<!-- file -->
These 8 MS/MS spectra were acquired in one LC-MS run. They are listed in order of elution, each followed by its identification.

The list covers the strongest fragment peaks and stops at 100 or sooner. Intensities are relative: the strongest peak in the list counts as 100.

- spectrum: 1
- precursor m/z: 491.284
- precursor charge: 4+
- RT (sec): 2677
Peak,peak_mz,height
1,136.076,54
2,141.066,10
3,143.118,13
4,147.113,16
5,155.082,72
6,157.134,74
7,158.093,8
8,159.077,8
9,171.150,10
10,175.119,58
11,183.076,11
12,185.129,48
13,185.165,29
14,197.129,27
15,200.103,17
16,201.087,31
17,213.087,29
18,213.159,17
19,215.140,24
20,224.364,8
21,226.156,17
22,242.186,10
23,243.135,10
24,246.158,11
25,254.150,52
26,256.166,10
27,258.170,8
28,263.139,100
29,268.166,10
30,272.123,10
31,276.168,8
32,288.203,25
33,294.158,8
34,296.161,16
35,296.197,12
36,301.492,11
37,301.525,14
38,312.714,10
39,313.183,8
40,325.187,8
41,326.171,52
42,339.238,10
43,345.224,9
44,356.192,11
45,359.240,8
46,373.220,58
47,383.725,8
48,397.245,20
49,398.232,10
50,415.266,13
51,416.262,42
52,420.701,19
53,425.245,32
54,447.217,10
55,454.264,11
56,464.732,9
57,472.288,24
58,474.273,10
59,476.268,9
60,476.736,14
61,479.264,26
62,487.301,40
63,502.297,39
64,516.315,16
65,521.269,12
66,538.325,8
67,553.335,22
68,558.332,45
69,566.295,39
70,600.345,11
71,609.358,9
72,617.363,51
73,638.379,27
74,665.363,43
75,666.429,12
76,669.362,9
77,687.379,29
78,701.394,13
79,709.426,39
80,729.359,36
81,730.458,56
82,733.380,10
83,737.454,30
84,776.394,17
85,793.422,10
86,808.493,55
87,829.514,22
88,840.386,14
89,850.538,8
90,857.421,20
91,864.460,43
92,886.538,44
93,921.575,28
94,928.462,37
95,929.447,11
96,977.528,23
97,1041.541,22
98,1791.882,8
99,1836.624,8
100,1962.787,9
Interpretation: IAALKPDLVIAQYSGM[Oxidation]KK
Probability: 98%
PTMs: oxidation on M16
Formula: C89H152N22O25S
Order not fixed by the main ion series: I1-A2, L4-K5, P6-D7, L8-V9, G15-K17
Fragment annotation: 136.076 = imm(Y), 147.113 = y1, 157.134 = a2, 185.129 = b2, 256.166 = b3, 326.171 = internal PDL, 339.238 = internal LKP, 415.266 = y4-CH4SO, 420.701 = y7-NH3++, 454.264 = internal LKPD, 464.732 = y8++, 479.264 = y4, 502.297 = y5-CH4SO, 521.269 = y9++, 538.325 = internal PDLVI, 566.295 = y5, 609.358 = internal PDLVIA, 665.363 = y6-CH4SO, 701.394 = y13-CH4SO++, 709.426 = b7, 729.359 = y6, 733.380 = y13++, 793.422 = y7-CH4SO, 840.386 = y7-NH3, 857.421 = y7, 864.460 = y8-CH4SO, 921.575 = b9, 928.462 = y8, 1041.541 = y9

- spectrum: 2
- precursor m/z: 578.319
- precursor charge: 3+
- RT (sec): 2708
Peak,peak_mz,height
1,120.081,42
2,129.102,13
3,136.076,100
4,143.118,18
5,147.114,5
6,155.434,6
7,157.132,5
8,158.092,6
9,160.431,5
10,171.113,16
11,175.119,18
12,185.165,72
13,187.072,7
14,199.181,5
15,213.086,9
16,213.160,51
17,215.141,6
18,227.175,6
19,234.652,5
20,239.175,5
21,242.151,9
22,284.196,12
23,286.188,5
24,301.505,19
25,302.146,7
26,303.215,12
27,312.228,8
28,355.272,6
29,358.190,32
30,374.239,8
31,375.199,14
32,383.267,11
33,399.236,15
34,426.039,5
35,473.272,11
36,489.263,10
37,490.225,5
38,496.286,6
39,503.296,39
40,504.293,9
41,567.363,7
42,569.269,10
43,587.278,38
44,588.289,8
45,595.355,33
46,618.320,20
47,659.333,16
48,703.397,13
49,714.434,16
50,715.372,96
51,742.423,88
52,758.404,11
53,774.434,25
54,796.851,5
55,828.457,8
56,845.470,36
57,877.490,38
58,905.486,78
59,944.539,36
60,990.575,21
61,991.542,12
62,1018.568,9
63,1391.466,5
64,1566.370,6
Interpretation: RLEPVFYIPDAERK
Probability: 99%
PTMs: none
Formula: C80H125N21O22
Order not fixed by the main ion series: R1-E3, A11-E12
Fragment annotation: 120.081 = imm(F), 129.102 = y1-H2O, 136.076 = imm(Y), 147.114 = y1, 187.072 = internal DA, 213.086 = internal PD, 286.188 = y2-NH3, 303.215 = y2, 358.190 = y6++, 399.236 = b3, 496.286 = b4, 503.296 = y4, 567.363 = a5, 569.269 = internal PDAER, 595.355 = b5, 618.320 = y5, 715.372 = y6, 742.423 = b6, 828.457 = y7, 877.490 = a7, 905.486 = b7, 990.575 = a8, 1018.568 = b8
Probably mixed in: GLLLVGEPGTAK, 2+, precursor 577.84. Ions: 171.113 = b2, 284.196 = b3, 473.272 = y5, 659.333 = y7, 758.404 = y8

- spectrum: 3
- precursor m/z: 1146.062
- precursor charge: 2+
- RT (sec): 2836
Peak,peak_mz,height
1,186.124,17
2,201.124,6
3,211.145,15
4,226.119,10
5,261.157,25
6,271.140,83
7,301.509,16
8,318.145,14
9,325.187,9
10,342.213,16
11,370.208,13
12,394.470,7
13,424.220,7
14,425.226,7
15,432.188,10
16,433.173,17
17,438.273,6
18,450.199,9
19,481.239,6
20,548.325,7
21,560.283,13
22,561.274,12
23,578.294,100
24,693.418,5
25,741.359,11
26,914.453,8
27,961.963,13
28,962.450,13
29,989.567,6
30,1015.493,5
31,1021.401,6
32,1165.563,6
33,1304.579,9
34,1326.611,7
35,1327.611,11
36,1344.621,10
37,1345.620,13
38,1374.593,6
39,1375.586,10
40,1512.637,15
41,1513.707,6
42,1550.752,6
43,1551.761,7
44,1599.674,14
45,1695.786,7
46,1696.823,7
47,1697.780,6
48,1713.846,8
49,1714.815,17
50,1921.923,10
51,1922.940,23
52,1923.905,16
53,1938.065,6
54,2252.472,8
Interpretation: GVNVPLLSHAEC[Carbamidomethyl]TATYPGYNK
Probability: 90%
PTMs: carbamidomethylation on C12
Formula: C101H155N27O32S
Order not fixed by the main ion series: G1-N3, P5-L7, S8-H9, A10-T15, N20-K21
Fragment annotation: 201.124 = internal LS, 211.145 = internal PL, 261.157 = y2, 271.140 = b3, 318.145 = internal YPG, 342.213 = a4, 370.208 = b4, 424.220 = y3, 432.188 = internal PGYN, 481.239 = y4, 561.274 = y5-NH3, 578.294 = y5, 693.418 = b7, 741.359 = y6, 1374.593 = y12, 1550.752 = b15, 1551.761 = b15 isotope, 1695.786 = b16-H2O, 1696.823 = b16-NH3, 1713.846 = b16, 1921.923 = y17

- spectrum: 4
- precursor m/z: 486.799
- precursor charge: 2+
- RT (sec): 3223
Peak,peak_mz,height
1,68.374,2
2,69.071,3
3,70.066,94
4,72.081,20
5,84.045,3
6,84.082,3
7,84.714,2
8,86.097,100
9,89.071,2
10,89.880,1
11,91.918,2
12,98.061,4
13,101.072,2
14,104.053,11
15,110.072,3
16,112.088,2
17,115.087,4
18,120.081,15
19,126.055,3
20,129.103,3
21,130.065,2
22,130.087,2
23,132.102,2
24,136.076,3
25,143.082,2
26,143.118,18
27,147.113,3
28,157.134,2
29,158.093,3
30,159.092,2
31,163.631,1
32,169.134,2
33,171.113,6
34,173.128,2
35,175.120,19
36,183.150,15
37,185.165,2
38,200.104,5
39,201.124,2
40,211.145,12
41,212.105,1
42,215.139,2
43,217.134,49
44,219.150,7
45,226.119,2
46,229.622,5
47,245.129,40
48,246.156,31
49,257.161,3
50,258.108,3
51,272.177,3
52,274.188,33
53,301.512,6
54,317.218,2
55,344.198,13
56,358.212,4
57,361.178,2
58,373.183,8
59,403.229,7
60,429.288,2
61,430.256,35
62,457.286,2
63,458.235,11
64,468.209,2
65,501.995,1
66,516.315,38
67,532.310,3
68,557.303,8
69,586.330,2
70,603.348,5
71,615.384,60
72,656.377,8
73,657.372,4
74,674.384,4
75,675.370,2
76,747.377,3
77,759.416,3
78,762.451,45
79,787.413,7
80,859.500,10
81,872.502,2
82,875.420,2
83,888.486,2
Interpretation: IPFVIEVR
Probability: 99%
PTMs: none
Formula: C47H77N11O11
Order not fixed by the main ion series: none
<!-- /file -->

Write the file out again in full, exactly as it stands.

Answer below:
These 8 MS/MS spectra were acquired in one LC-MS run. They are listed in order of elution, each followed by its identification.

The list covers the strongest fragment peaks and stops at 100 or sooner. Intensities are relative: the strongest peak in the list counts as 100.

- spectrum: 1
- precursor m/z: 491.284
- precursor charge: 4+
- RT (sec): 2677
Peak,peak_mz,height
1,136.076,54
2,141.066,10
3,143.118,13
4,147.113,16
5,155.082,72
6,157.134,74
7,158.093,8
8,159.077,8
9,171.150,10
10,175.119,58
11,183.076,11
12,185.129,48
13,185.165,29
14,197.129,27
15,200.103,17
16,201.087,31
17,213.087,29
18,213.159,17
19,215.140,24
20,224.364,8
21,226.156,17
22,242.186,10
23,243.135,10
24,246.158,11
25,254.150,52
26,256.166,10
27,258.170,8
28,263.139,100
29,268.166,10
30,272.123,10
31,276.168,8
32,288.203,25
33,294.158,8
34,296.161,16
35,296.197,12
36,301.492,11
37,301.525,14
38,312.714,10
39,313.183,8
40,325.187,8
41,326.171,52
42,339.238,10
43,345.224,9
44,356.192,11
45,359.240,8
46,373.220,58
47,383.725,8
48,397.245,20
49,398.232,10
50,415.266,13
51,416.262,42
52,420.701,19
53,425.245,32
54,447.217,10
55,454.264,11
56,464.732,9
57,472.288,24
58,474.273,10
59,476.268,9
60,476.736,14
61,479.264,26
62,487.301,40
63,502.297,39
64,516.315,16
65,521.269,12
66,538.325,8
67,553.335,22
68,558.332,45
69,566.295,39
70,600.345,11
71,609.358,9
72,617.363,51
73,638.379,27
74,665.363,43
75,666.429,12
76,669.362,9
77,687.379,29
78,701.394,13
79,709.426,39
80,729.359,36
81,730.458,56
82,733.380,10
83,737.454,30
84,776.394,17
85,793.422,10
86,808.493,55
87,829.514,22
88,840.386,14
89,850.538,8
90,857.421,20
91,864.460,43
92,886.538,44
93,921.575,28
94,928.462,37
95,929.447,11
96,977.528,23
97,1041.541,22
98,1791.882,8
99,1836.624,8
100,1962.787,9
Interpretation: IAALKPDLVIAQYSGM[Oxidation]KK
Probability: 98%
PTMs: oxidation on M16
Formula: C89H152N22O25S
Order not fixed by the main ion series: I1-A2, L4-K5, P6-D7, L8-V9, G15-K17
Fragment annotation: 136.076 = imm(Y), 147.113 = y1, 157.134 = a2, 185.129 = b2, 256.166 = b3, 326.171 = internal PDL, 339.238 = internal LKP, 415.266 = y4-CH4SO, 420.701 = y7-NH3++, 454.264 = internal LKPD, 464.732 = y8++, 479.264 = y4, 502.297 = y5-CH4SO, 521.269 = y9++, 538.325 = internal PDLVI, 566.295 = y5, 609.358 = internal PDLVIA, 665.363 = y6-CH4SO, 701.394 = y13-CH4SO++, 709.426 = b7, 729.359 = y6, 733.380 = y13++, 793.422 = y7-CH4SO, 840.386 = y7-NH3, 857.421 = y7, 864.460 = y8-CH4SO, 921.575 = b9, 928.462 = y8, 1041.541 = y9

- spectrum: 2
- precursor m/z: 578.319
- precursor charge: 3+
- RT (sec): 2708
Peak,peak_mz,height
1,120.081,42
2,129.102,13
3,136.076,100
4,143.118,18
5,147.114,5
6,155.434,6
7,157.132,5
8,158.092,6
9,160.431,5
10,171.113,16
11,175.119,18
12,185.165,72
13,187.072,7
14,199.181,5
15,213.086,9
16,213.160,51
17,215.141,6
18,227.175,6
19,234.652,5
20,239.175,5
21,242.151,9
22,284.196,12
23,286.188,5
24,301.505,19
25,302.146,7
26,303.215,12
27,312.228,8
28,355.272,6
29,358.190,32
30,374.239,8
31,375.199,14
32,383.267,11
33,399.236,15
34,426.039,5
35,473.272,11
36,489.263,10
37,490.225,5
38,496.286,6
39,503.296,39
40,504.293,9
41,567.363,7
42,569.269,10
43,587.278,38
44,588.289,8
45,595.355,33
46,618.320,20
47,659.333,16
48,703.397,13
49,714.434,16
50,715.372,96
51,742.423,88
52,758.404,11
53,774.434,25
54,796.851,5
55,828.457,8
56,845.470,36
57,877.490,38
58,905.486,78
59,944.539,36
60,990.575,21
61,991.542,12
62,1018.568,9
63,1391.466,5
64,1566.370,6
Interpretation: RLEPVFYIPDAERK
Probability: 99%
PTMs: none
Formula: C80H125N21O22
Order not fixed by the main ion series: R1-E3, A11-E12
Fragment annotation: 120.081 = imm(F), 129.102 = y1-H2O, 136.076 = imm(Y), 147.114 = y1, 187.072 = internal DA, 213.086 = internal PD, 286.188 = y2-NH3, 303.215 = y2, 358.190 = y6++, 399.236 = b3, 496.286 = b4, 503.296 = y4, 567.363 = a5, 569.269 = internal PDAER, 595.355 = b5, 618.320 = y5, 715.372 = y6, 742.423 = b6, 828.457 = y7, 877.490 = a7, 905.486 = b7, 990.575 = a8, 1018.568 = b8
Probably mixed in: GLLLVGEPGTAK, 2+, precursor 577.84. Ions: 171.113 = b2, 284.196 = b3, 473.272 = y5, 659.333 = y7, 758.404 = y8

- spectrum: 3
- precursor m/z: 1146.062
- precursor charge: 2+
- RT (sec): 2836
Peak,peak_mz,height
1,186.124,17
2,201.124,6
3,211.145,15
4,226.119,10
5,261.157,25
6,271.140,83
7,301.509,16
8,318.145,14
9,325.187,9
10,342.213,16
11,370.208,13
12,394.470,7
13,424.220,7
14,425.226,7
15,432.188,10
16,433.173,17
17,438.273,6
18,450.199,9
19,481.239,6
20,548.325,7
21,560.283,13
22,561.274,12
23,578.294,100
24,693.418,5
25,741.359,11
26,914.453,8
27,961.963,13
28,962.450,13
29,989.567,6
30,1015.493,5
31,1021.401,6
32,1165.563,6
33,1304.579,9
34,1326.611,7
35,1327.611,11
36,1344.621,10
37,1345.620,13
38,1374.593,6
39,1375.586,10
40,1512.637,15
41,1513.707,6
42,1550.752,6
43,1551.761,7
44,1599.674,14
45,1695.786,7
46,1696.823,7
47,1697.780,6
48,1713.846,8
49,1714.815,17
50,1921.923,10
51,1922.940,23
52,1923.905,16
53,1938.065,6
54,2252.472,8
Interpretation: GVNVPLLSHAEC[Carbamidomethyl]TATYPGYNK
Probability: 90%
PTMs: carbamidomethylation on C12
Formula: C101H155N27O32S
Order not fixed by the main ion series: G1-N3, P5-L7, S8-H9, A10-T15, N20-K21
Fragment annotation: 201.124 = internal LS, 211.145 = internal PL, 261.157 = y2, 271.140 = b3, 318.145 = internal YPG, 342.213 = a4, 370.208 = b4, 424.220 = y3, 432.188 = internal PGYN, 481.239 = y4, 561.274 = y5-NH3, 578.294 = y5, 693.418 = b7, 741.359 = y6, 1374.593 = y12, 1550.752 = b15, 1551.761 = b15 isotope, 1695.786 = b16-H2O, 1696.823 = b16-NH3, 1713.846 = b16, 1921.923 = y17

- spectrum: 4
- precursor m/z: 486.799
- precursor charge: 2+
- RT (sec): 3223
Peak,peak_mz,height
1,68.374,2
2,69.071,3
3,70.066,94
4,72.081,20
5,84.045,3
6,84.082,3
7,84.714,2
8,86.097,100
9,89.071,2
10,89.880,1
11,91.918,2
12,98.061,4
13,101.072,2
14,104.053,11
15,110.072,3
16,112.088,2
17,115.087,4
18,120.081,15
19,126.055,3
20,129.103,3
21,130.065,2
22,130.087,2
23,132.102,2
24,136.076,3
25,143.082,2
26,143.118,18
27,147.113,3
28,157.134,2
29,158.093,3
30,159.092,2
31,163.631,1
32,169.134,2
33,171.113,6
34,173.128,2
35,175.120,19
36,183.150,15
37,185.165,2
38,200.104,5
39,201.124,2
40,211.145,12
41,212.105,1
42,215.139,2
43,217.134,49
44,219.150,7
45,226.119,2
46,229.622,5
47,245.129,40
48,246.156,31
49,257.161,3
50,258.108,3
51,272.177,3
52,274.188,33
53,301.512,6
54,317.218,2
55,344.198,13
56,358.212,4
57,361.178,2
58,373.183,8
59,403.229,7
60,429.288,2
61,430.256,35
62,457.286,2
63,458.235,11
64,468.209,2
65,501.995,1
66,516.315,38
67,532.310,3
68,557.303,8
69,586.330,2
70,603.348,5
71,615.384,60
72,656.377,8
73,657.372,4
74,674.384,4
75,675.370,2
76,747.377,3
77,759.416,3
78,762.451,45
79,787.413,7
80,859.500,10
81,872.502,2
82,875.420,2
83,888.486,2
Interpretation: IPFVIEVR
Probability: 99%
PTMs: none
Formula: C47H77N11O11
Order not fixed by the main ion series: none